South Oxfordshire Wells At Night!
I recently have been cycling around South Oxfordshire during COVID-19 lockdown to light paint a series of wells at night, in a different perspective compared to the normal daylight shots.
Here is some information i have wrote up about the wells and the history of them!
Chalk is a very porous rock so a high percentage of rainwater just seeps through the cracks and fissures in the chalk down to the water table, rather than collecting in streams and rivers. In previous centuries, villages up in the Chilterns suffered from severe water shortages and relied on wells for their water supply – many communities didn’t get piped water until the mid-1900s. Maharajah’s Well in Stoke Row is almost certainly the best known well in the area, but there are many more, both beside roads and also in people’s back gardens. Most of these wells date from the mid to late 19th century.
Villages across South Oxfordshire have wells built in in Victorian times. Many are elaborately designed and sometimes feature elephants in their designs, reflecting the fact that they were funded by Indian benefactors.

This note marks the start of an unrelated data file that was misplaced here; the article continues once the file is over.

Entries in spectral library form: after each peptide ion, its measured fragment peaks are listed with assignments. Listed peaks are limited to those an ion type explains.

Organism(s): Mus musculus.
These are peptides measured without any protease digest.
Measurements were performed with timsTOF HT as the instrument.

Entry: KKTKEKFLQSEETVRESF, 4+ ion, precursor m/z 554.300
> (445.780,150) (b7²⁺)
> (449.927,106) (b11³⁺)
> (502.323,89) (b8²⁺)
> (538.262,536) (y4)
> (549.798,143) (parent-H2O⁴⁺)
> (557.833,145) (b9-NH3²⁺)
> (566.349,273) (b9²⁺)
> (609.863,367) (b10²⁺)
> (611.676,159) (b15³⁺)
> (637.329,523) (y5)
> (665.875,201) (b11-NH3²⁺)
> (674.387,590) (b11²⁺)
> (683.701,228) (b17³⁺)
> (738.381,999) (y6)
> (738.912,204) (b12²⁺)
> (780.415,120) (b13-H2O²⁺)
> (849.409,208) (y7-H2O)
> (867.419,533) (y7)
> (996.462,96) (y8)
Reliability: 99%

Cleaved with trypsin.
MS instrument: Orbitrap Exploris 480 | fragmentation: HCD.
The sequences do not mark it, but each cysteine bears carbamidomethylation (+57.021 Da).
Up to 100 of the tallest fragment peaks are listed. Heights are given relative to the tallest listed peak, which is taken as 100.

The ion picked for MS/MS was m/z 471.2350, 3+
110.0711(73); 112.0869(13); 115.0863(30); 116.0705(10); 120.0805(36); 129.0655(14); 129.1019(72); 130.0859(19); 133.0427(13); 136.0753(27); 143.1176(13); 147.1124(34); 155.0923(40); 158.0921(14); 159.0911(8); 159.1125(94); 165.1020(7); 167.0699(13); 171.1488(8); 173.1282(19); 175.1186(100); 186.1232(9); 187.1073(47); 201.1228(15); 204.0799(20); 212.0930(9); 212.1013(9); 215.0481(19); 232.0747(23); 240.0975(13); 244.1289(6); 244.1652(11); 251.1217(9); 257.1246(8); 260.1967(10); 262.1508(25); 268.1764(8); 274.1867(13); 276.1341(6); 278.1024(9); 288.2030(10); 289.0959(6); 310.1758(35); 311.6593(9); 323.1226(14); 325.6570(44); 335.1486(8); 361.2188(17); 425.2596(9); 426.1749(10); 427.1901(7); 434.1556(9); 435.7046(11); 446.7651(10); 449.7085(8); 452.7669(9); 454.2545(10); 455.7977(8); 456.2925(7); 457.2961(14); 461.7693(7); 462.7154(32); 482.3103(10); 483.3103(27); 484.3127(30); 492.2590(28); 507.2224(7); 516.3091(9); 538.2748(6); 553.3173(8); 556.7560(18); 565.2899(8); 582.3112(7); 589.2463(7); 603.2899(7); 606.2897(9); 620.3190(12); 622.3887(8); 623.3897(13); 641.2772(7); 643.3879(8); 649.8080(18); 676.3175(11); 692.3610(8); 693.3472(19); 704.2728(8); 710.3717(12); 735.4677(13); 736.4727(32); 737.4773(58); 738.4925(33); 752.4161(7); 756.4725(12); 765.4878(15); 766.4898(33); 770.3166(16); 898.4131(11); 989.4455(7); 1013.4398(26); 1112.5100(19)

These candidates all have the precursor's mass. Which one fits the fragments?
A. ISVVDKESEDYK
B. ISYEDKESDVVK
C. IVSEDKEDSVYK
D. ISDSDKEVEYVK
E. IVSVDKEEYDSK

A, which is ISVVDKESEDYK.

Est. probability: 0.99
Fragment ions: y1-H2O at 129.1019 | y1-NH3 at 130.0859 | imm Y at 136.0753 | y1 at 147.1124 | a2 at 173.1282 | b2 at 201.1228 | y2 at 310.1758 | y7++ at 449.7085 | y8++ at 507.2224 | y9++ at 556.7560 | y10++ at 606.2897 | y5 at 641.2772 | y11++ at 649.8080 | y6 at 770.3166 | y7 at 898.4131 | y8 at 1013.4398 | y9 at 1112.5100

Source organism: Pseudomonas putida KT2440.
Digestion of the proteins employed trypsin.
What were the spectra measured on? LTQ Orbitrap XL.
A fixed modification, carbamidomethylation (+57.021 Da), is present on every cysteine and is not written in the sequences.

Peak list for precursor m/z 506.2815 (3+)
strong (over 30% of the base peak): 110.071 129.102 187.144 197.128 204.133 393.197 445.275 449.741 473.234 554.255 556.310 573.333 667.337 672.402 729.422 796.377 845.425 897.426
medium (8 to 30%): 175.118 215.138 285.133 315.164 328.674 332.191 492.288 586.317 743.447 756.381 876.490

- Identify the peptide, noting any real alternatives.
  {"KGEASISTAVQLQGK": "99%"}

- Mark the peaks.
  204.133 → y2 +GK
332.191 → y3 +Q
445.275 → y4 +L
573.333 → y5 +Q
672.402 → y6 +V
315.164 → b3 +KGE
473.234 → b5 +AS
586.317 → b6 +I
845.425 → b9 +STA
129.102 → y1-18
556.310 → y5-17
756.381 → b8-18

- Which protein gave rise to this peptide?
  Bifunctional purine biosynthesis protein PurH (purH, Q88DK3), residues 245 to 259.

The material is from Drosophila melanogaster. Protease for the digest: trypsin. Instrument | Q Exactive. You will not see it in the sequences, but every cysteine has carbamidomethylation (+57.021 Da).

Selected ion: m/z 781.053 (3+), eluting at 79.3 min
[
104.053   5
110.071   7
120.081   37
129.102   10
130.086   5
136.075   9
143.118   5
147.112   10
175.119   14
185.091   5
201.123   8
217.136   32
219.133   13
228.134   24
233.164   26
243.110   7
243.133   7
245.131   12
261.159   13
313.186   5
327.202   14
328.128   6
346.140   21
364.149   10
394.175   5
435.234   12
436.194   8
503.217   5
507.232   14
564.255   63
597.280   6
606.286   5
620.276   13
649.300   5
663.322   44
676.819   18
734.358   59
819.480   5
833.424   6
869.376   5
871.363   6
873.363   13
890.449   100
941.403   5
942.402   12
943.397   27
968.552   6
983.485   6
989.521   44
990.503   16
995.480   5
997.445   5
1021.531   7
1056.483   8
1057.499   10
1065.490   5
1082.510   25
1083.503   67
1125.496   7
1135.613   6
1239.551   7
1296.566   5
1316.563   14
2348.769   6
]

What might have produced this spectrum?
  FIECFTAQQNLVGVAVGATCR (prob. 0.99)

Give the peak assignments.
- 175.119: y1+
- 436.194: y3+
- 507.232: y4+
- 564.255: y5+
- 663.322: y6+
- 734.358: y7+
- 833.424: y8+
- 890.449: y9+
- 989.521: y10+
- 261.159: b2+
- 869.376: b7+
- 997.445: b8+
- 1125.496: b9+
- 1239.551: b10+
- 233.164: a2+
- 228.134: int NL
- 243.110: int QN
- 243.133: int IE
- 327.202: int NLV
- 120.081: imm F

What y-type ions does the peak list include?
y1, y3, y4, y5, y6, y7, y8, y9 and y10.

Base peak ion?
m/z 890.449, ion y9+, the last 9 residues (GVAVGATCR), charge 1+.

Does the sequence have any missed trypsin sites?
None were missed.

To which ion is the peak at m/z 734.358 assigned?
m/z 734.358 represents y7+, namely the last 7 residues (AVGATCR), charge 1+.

The first was in Stoke Row, donated by the Maharajah of Benares (now Varanasi). He was returning a favour for Edward Reade, a man from Ipsden who worked with him, who helped to build a well for a community there. The Maharajah was moved by Edward’s stories of how people from his own area struggled to get water, especially in times of drought, presumably due to the nature of the chalky Chilterns landscape.
The Maharajah’s well was opened in 1864 and is twice as deep as Nelson’s Column is tall. Next to it is an tiny cottage built for a well keeper, surrounded by a cherry orchard, to provide a sustainable source of income.